Be a smart renter
People have their own ideas about what is most important when searching for an apartment or house. They consider location, cost and space, as well as:
• Air conditioning
• Electrical outlets
• Exterior lighting
• Noise levels
• Room size
• Special rules
• Type of lease
Before you sign a lease:
- Explore all options before making a final decision about where you will live.
- Ask to see the actual apartment you'll be renting before signing the lease.
- Tour the premises, and talk to current tenants about their experiences with the property and landlord.
- Read the lease in its entirety before you sign! If you have questions, ask the landlord or consult with the Office of University Apartments and Off-campus Student Services.
- Ask questions! A good landlord won't mind. You are about to sign a legally binding contract — you should be well-informed about its terms and conditions.
- Don't be pressured into signing or paying for anything with which you are uncomfortable.
- Get everything in writing. Be sure that everything you and your landlord have agreed to is contained in a written document. If you have any questions about a provision in the lease, request an explanation before signing the lease. If you wish to strike or modify a lease clause, you may be able to negotiate that with the landlord.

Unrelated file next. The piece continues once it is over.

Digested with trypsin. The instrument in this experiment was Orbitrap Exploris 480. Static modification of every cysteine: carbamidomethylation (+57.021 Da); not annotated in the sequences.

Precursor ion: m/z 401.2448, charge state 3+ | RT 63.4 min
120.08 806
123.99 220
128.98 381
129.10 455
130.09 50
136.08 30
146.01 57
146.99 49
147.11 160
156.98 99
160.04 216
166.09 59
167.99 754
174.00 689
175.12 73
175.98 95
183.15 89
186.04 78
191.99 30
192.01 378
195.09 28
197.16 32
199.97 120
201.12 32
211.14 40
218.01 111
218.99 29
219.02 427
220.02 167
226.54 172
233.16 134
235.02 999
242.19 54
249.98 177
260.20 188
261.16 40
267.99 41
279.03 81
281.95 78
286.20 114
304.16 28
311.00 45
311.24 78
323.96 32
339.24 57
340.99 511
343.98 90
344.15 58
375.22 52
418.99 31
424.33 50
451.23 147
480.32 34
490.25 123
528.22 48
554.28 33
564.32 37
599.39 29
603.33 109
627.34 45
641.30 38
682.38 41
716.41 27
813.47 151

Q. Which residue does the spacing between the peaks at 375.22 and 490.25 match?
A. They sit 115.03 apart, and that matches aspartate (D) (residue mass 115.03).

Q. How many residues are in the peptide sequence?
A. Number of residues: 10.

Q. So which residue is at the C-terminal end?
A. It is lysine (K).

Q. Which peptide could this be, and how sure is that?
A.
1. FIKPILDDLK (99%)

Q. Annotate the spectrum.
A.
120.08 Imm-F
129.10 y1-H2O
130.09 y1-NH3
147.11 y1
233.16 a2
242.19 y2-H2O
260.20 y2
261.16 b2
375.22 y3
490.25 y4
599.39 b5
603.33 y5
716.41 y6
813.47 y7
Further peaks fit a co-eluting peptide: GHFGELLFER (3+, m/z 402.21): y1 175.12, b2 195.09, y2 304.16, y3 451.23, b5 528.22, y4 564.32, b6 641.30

After you sign the lease
- Retain a copy of the lease. If you lose your copy of the lease, request that the landlord send you another one. It is also important that the lease contains the landlord's name, address, phone number and emergency maintenance contact information. Keep your lease in a readily accessible file if you have questions during your tenancy.
- Get the landlord to inspect your apartment in your presence to note any damages or defects in the condition of the premises, and sign a rental condition report indicating the date, condition of the premises and unit number. Be sure to keep a copy of the checklist. This will help document any damage to your apartment before you moved in and when you move out. It is also a good idea to take photos of any damages when you move in. Provide copies to your landlord, and keep copies for your records.
- Document any and all requests you make for maintenance or repairs to the apartment or house during your tenancy. Record the times you contact the landlord — date, time, what you talked about, the landlord's response, and when and how the situation was resolved. This will be important information to have when you move out and need to reconcile any deductions from your security deposit.
The Wisconsin Department of Consumer Protection publishes The Wisconsin Way, A Guide for Landlords and Tenants, which explains important legal issues pertaining to renting in Wisconsin. You can download a copy of this 82-page booklet as a PDF on the Consumer Protection website. View a press release from the department that highlights important "numbers" to remember with rental agreements.